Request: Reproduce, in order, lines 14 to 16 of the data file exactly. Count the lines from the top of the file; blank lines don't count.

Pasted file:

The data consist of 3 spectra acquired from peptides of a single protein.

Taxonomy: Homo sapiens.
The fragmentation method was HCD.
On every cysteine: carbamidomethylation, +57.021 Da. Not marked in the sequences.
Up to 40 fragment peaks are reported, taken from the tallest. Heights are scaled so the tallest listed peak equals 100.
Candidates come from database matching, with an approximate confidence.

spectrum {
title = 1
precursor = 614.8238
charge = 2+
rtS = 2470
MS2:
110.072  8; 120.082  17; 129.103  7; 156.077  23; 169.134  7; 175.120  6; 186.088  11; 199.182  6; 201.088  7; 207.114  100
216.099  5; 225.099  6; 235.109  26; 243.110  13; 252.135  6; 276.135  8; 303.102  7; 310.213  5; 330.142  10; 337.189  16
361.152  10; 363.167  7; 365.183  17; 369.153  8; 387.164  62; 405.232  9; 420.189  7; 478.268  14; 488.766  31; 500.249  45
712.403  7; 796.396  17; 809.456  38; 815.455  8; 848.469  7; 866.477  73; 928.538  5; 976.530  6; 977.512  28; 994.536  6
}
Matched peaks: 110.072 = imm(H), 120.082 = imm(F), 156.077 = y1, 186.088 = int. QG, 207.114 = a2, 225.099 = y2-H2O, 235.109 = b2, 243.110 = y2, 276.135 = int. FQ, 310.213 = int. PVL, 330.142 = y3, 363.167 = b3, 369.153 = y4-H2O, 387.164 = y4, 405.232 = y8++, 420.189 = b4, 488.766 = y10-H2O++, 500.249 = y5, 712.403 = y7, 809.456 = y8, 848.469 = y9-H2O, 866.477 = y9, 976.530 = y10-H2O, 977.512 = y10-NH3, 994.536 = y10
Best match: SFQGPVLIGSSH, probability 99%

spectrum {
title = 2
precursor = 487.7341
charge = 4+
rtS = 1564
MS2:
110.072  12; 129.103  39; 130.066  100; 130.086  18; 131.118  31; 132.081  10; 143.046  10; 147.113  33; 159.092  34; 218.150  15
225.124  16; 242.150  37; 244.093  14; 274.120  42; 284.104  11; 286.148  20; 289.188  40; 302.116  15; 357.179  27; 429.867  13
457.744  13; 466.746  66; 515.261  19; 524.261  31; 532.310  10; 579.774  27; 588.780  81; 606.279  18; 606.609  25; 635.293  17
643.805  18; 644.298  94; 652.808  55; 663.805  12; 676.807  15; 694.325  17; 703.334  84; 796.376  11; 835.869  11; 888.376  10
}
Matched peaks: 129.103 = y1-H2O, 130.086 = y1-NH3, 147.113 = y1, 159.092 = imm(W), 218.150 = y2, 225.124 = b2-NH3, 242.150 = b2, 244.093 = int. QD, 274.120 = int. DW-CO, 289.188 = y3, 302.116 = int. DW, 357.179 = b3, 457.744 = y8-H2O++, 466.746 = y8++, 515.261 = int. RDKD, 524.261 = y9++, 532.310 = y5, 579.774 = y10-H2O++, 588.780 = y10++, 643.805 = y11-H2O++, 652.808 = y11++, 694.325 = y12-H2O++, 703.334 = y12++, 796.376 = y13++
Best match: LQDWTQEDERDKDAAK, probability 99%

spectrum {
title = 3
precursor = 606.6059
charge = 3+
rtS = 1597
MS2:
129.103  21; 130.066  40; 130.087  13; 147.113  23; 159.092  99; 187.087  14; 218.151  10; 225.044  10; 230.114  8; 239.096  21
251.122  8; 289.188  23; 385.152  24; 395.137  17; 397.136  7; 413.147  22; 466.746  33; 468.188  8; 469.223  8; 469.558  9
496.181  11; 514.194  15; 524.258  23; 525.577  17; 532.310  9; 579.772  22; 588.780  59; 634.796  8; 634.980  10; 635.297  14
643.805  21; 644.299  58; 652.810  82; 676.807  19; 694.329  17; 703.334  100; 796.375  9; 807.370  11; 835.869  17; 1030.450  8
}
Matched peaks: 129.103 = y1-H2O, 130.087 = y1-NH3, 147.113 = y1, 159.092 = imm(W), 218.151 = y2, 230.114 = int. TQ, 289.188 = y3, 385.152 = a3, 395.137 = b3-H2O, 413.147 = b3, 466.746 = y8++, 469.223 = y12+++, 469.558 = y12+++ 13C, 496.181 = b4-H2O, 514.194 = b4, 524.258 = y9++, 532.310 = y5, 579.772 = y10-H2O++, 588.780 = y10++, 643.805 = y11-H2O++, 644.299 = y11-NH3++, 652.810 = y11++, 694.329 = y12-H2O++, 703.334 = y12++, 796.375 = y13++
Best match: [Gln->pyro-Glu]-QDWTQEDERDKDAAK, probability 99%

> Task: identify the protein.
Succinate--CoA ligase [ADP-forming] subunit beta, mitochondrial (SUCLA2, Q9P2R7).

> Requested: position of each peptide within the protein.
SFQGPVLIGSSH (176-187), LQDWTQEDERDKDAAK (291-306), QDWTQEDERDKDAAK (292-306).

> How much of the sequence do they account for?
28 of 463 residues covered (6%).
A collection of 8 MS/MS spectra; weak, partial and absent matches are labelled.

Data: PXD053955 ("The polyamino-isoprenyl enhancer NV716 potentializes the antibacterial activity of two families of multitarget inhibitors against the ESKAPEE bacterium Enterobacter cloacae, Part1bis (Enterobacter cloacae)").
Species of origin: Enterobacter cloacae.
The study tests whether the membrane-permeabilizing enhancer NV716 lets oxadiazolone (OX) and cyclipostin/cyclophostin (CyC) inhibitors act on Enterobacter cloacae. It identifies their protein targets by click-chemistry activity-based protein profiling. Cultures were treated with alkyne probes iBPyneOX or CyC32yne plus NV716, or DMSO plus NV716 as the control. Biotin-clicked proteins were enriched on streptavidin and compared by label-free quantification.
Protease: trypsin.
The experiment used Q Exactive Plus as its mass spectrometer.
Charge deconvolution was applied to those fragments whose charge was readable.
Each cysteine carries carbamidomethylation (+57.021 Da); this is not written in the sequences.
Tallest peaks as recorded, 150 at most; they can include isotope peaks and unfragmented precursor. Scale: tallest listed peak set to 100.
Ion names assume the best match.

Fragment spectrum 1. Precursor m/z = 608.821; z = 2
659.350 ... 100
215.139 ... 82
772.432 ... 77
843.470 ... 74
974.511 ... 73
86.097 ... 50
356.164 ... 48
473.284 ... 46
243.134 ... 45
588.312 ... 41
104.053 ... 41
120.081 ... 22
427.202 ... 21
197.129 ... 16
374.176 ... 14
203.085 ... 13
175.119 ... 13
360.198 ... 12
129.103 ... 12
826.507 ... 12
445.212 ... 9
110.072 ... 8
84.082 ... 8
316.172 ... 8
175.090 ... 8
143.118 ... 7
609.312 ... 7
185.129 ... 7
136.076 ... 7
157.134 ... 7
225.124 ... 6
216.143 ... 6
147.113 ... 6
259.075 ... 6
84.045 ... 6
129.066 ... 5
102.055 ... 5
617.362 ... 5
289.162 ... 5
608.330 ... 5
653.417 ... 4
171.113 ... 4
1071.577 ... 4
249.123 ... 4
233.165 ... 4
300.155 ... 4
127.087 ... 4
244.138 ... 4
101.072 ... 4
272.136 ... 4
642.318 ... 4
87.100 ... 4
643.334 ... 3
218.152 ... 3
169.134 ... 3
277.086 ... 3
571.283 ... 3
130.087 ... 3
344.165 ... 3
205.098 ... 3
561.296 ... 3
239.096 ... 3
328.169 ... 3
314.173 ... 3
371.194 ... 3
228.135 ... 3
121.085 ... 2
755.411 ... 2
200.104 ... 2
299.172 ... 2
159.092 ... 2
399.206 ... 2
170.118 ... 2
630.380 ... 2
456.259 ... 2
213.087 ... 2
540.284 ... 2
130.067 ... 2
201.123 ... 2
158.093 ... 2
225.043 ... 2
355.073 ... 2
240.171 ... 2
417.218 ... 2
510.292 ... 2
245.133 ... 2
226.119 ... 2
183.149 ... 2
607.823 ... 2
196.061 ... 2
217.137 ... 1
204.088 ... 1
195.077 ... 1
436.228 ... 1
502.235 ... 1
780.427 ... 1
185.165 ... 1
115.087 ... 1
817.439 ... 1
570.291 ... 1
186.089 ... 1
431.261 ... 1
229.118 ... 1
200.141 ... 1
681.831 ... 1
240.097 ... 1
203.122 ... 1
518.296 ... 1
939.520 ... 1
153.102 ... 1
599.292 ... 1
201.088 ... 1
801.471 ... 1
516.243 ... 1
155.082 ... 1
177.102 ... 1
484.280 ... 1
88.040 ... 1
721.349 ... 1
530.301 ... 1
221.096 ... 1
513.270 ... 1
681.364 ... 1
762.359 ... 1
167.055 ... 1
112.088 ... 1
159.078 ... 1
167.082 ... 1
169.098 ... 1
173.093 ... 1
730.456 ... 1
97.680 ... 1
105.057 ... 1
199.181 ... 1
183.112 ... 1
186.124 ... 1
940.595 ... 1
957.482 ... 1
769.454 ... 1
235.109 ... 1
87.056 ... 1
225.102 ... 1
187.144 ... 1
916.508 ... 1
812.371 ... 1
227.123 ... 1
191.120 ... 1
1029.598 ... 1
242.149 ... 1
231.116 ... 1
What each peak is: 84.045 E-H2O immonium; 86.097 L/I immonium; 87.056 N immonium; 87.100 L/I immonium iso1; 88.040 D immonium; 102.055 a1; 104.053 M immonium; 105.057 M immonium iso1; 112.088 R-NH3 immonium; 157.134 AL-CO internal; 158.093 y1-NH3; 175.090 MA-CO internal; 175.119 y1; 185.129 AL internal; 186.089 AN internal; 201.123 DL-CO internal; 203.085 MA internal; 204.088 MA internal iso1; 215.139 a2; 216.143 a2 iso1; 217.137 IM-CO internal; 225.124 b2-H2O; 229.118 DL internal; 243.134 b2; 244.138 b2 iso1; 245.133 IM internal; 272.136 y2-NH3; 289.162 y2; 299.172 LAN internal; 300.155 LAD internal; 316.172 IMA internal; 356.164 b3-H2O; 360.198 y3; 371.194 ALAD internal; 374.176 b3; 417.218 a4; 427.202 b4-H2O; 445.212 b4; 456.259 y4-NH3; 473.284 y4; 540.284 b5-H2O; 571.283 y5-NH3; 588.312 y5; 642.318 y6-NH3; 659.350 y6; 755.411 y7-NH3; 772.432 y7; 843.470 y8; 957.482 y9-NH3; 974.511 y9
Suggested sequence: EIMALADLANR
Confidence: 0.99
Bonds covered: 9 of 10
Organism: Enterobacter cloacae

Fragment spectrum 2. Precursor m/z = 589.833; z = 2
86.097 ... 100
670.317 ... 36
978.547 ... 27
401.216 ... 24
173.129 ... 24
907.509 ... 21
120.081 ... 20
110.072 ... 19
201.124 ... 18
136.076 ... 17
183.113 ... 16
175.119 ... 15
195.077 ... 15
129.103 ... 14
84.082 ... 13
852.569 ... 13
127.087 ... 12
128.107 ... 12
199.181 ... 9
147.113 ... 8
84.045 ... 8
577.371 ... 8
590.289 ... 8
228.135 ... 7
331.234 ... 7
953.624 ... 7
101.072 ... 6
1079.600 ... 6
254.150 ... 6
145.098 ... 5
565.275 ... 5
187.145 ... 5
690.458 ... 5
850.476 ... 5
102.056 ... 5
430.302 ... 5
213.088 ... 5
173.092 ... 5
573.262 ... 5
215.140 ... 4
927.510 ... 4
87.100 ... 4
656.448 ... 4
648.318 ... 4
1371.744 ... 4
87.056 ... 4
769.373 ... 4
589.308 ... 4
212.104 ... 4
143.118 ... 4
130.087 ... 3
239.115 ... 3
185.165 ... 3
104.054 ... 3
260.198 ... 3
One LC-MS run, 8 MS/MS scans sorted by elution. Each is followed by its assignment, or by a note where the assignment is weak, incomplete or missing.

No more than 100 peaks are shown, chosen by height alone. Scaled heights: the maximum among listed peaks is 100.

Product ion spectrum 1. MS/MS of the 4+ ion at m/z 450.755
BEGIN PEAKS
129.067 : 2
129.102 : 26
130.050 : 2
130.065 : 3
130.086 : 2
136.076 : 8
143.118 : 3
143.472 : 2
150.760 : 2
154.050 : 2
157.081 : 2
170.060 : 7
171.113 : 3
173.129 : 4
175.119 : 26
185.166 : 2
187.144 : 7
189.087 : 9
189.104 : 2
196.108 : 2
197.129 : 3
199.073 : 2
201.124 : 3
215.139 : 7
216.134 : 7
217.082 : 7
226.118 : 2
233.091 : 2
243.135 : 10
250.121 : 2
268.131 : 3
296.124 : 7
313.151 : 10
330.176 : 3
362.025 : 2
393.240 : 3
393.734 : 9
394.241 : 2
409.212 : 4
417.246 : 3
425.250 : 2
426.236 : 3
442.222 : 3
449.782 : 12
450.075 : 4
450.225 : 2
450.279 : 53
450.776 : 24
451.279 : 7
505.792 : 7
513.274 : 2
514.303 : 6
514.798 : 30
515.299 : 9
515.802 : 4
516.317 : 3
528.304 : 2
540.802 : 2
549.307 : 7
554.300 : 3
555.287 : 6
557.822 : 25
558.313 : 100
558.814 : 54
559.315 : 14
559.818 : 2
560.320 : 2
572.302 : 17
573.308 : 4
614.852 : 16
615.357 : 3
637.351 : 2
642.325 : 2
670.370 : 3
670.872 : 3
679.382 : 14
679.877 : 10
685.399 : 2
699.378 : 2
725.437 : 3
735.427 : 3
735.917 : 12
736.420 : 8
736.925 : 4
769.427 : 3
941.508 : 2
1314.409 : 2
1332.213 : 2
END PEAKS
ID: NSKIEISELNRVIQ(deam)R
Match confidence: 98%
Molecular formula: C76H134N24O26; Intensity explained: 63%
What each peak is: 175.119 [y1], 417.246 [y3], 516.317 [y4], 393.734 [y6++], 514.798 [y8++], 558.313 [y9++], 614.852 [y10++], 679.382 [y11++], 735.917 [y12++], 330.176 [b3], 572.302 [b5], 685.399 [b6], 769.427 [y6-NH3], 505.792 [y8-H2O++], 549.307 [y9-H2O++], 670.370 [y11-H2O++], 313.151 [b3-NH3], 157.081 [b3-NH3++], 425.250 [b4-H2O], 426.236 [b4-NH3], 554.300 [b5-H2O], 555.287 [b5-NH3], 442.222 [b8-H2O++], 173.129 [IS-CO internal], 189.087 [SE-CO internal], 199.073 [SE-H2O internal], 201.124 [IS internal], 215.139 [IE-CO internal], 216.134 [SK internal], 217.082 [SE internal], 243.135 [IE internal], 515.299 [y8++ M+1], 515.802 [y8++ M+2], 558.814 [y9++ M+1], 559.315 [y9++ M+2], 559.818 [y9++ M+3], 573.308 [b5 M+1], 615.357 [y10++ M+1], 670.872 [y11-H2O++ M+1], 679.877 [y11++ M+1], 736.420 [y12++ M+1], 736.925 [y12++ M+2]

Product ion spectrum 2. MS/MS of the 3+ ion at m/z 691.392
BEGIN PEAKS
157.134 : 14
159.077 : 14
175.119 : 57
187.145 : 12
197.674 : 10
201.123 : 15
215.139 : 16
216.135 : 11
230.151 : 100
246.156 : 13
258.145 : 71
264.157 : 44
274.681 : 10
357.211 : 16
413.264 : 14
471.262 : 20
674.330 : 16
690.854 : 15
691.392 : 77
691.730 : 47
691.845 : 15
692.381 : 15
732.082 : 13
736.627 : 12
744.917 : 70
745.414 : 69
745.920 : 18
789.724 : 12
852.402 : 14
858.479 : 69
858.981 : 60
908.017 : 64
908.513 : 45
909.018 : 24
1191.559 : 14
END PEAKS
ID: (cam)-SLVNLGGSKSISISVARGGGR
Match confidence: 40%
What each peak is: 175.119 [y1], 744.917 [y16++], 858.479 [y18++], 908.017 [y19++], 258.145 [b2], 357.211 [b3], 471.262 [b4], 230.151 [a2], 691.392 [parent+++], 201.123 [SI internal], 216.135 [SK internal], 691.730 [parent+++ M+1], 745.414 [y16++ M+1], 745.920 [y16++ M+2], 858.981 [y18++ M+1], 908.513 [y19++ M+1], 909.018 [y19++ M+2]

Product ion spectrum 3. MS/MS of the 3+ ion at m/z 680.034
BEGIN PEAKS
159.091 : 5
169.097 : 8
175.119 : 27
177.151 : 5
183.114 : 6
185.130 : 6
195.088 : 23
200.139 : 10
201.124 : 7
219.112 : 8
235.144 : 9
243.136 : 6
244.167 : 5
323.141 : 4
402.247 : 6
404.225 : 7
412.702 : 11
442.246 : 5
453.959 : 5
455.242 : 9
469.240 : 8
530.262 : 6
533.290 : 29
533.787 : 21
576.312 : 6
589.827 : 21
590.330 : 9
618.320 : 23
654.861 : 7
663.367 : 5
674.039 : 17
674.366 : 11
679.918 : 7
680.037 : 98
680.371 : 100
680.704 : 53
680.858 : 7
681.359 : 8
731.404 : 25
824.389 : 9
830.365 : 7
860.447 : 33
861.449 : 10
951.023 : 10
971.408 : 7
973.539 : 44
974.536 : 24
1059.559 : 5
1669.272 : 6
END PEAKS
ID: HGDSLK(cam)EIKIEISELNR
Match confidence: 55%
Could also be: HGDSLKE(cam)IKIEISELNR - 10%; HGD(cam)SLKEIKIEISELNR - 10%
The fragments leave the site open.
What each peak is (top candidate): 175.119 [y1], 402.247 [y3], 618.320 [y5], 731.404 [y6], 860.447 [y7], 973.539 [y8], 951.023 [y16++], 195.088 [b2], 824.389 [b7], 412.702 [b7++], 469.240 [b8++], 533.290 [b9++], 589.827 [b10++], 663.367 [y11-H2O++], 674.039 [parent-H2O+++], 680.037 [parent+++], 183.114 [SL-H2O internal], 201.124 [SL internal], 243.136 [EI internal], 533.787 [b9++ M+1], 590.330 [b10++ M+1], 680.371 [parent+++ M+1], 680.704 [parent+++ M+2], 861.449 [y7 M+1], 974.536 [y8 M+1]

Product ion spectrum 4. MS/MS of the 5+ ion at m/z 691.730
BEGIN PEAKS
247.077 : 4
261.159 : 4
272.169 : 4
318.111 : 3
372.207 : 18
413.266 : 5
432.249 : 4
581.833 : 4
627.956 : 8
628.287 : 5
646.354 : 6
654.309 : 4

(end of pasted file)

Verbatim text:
216.099  5; 225.099  6; 235.109  26; 243.110  13; 252.135  6; 276.135  8; 303.102  7; 310.213  5; 330.142  10; 337.189  16
361.152  10; 363.167  7; 365.183  17; 369.153  8; 387.164  62; 405.232  9; 420.189  7; 478.268  14; 488.766  31; 500.249  45
712.403  7; 796.396  17; 809.456  38; 815.455  8; 848.469  7; 866.477  73; 928.538  5; 976.530  6; 977.512  28; 994.536  6